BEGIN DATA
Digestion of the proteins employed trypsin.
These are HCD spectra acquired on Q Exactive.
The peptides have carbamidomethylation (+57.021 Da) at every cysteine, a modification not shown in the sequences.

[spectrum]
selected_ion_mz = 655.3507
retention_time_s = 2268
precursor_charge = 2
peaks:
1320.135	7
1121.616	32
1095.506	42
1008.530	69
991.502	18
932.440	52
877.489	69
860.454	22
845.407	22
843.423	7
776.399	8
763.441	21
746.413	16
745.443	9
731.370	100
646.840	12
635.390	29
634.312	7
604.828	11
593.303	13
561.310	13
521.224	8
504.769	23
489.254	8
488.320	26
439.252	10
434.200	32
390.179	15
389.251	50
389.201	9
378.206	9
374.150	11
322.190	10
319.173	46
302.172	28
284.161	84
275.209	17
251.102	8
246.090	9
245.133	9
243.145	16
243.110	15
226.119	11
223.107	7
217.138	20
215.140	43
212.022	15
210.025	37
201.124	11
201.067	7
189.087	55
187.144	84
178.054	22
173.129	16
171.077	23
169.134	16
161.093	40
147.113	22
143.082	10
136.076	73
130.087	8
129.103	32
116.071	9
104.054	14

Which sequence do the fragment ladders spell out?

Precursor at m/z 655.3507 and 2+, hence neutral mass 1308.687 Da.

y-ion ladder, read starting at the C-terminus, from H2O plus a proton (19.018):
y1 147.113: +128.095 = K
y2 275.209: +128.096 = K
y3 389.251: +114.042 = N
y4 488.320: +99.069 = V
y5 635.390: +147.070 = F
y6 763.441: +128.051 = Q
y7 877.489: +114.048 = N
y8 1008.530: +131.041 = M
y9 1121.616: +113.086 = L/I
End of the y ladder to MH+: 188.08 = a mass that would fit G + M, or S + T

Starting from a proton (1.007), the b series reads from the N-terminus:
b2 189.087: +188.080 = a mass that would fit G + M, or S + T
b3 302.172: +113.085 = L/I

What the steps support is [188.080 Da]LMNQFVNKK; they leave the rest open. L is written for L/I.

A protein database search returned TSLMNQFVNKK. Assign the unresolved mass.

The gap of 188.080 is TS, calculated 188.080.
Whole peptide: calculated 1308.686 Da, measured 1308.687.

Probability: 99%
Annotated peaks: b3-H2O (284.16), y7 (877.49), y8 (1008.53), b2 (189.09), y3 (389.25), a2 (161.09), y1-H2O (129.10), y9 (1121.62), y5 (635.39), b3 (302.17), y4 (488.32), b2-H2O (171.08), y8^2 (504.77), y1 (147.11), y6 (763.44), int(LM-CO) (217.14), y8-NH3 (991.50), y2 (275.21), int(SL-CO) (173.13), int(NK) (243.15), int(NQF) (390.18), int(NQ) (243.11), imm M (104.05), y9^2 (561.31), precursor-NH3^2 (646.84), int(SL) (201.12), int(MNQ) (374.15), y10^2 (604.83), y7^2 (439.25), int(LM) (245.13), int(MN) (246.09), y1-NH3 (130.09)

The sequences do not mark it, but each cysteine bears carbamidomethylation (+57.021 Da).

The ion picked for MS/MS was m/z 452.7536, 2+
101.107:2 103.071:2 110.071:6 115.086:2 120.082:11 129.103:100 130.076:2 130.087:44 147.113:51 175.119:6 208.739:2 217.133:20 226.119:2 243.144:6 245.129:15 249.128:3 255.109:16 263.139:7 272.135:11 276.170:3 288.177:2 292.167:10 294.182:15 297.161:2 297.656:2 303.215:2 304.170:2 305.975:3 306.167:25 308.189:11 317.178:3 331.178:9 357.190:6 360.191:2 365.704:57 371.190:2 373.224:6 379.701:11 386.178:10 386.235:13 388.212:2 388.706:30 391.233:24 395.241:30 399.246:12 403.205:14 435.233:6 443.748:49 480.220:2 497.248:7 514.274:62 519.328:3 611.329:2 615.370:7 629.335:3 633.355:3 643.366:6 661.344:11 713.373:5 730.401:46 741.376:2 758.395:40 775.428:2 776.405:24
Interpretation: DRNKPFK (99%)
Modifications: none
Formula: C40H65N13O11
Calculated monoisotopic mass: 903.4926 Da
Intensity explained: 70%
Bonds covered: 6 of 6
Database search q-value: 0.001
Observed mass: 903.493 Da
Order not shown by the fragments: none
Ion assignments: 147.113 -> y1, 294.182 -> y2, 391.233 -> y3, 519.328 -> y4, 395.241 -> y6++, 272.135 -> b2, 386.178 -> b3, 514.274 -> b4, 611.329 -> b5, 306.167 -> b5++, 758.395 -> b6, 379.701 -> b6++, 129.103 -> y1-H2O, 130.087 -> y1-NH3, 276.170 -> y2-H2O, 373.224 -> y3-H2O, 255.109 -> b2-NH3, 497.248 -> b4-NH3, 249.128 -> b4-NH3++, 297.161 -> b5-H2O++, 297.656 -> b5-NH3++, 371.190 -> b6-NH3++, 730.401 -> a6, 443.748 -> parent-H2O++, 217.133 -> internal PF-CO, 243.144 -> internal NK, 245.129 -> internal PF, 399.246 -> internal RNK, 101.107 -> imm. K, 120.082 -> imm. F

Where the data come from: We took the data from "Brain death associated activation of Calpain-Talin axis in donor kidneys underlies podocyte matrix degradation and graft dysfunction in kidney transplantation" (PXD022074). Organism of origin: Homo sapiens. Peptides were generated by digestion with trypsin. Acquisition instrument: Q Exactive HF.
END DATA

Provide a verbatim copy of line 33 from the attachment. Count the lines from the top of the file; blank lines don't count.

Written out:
488.320	26